Tips to get you started in the right direction
By Lisa Block, VP, Meetings and Conferences, SHRM
Planning a successful conference requires adequate time and preparation. The following information will help you get started. This is not intended to be a complete guide to planning meetings and expositions; rather it offers some suggestions and guidelines to follow. Please do not hesitate to contact us if you have any questions as you plan your meetings. The SHRM Meetings and Conferences staff collectively has more than 40-years of experience in all facets of meetings management and we will be happy to assist you.
SITE SELECTION AND NEGOTIATION
To secure the best possible site for your meeting, consider the following:
- Location and accessibility
- Downtown vs. suburbs vs. resort.
- Proximity to airport, major interstates, train or subway stop.
- Cost and availability of parking.
- Scheduling your meeting
- Avoid religious holidays and state or national holidays.
- Ask what other groups are scheduled in the facility during your meeting and immediately before and after your meeting.
- Determine the basic schedule for your meeting before you select a site.
- Site Inspection:
- Ask for references from other groups which have recently met at the property.
- Is the hotel accessible for persons with disabilities?
- Is there adequate meeting, registration and exhibit space for your program?
- Is there an Audio Visual company on site? If not, how can you obtain equipment at the last minute?
- Is there a business center (if not, what arrangements can be made for last minute copying or faxing?)
- What are the emergency procedures?
- Is airport transportation provided?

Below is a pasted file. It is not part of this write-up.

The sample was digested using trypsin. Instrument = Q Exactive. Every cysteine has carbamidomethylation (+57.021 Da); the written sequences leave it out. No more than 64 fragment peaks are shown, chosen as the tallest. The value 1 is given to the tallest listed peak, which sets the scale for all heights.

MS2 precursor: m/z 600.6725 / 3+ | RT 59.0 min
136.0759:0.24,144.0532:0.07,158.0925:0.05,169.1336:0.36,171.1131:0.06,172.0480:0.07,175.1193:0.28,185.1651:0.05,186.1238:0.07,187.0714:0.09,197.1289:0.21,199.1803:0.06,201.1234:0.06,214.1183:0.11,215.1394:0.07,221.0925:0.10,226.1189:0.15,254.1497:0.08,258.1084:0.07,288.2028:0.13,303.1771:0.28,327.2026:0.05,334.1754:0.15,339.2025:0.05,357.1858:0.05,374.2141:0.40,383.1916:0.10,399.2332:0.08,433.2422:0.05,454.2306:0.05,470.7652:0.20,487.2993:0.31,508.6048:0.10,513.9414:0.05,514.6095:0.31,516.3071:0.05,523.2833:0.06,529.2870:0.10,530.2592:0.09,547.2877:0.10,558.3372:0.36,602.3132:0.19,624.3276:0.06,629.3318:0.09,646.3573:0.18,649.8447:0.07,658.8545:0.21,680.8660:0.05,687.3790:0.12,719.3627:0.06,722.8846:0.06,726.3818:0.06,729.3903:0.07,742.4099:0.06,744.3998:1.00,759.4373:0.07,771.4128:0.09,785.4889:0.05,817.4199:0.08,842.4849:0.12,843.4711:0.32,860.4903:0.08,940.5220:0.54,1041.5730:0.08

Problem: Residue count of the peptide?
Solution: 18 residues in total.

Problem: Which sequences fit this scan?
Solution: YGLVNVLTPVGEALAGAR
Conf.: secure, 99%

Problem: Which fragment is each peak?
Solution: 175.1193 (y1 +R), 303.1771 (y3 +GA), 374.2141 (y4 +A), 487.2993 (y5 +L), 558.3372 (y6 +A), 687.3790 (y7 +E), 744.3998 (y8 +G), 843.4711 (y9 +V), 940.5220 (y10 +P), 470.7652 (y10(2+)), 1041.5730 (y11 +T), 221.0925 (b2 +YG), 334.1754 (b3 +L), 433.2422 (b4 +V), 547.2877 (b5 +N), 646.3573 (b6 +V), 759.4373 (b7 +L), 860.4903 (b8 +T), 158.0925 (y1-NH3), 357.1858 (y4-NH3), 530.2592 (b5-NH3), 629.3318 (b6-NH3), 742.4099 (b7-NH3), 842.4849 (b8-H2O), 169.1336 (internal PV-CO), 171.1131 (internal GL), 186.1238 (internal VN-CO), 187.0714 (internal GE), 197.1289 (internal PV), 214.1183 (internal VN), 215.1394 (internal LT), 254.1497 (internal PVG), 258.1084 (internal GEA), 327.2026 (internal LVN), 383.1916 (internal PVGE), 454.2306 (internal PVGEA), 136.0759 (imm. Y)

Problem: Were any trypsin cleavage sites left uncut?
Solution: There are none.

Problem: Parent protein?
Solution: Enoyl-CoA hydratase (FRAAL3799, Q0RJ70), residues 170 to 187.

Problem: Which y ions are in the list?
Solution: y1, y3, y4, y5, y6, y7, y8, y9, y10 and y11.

- Are the sleeping rooms clean and well appointed?
- Check for general cleanliness and quality of furnishings and decoration throughout the property.
- Ask if any renovation is scheduled and what impact it might have on your meeting.
- Determine if any meeting room charges will be requested and how those charges are determined (these can often be negotiated, particularly if you plan to hold meal functions)
- Observe attitude of hotel staff at the front desk and in restaurants to determine the level of customer service.
- Contract Negotiation
Negotiating a contract should be a win/win for both you and the facility. Remember, while it never hurts to ask, the hotel will rarely accede to all your requests. The bottom line is that the hotel realizes its revenue from sleeping rooms and the more rooms your group uses, the more the hotel will negotiate on other issues. The following should be considered during your discussion of the contract:
- Provide the hotel with your meeting history including sleeping room pick up at the prior meetings.
- Discuss sleeping room rates, meeting room rates (if any) and costs related to exhibit space rental (if any).
- Include a complete meeting room schedule with meeting room names and hours required.
- Should you require an extensive A/V set up, ask for a 24-hour hold on rooms so you avoid expensive re-set charges.
- Ask for a complimentary microphone (if needed) in meeting rooms.
- Ask for one complimentary sleeping room for every 50 used by meeting attendees.
- Review attrition clauses very carefully to determine your liability in case your meeting attendance drops. Make sure to ask the hotel for a sleeping room reservation total before the meeting starts and an actual room pick up report after the meeting concludes. This will give you a sense of history, which is crucial when negotiating future hotel contracts.
- Cancellation clauses are standard in hotel contracts. Study these carefully and be sure these allow your organization the right to cancel should the hotel change materially from the time you contract (this can include a change in ownership, service quality or construction/renovation plans).
- Block a suite if necessary for a VIP and ask it to be made either complimentary or at a discounted rate.
- If you are meeting over a weekend, ask for a reduced room rate.
- The slowing economy and War on Terrorism has impacted staffing and service levels at many hotels. It is in your best interest to get to know your Convention Services Manager and work closely with that individual. Additional questions around service and staffing might include:
- What changes in staffing has the hotel experienced in the last 12-months.
- Are there any changes in service that I should be aware of.
- Flexibility in providing service on-site.
- The Market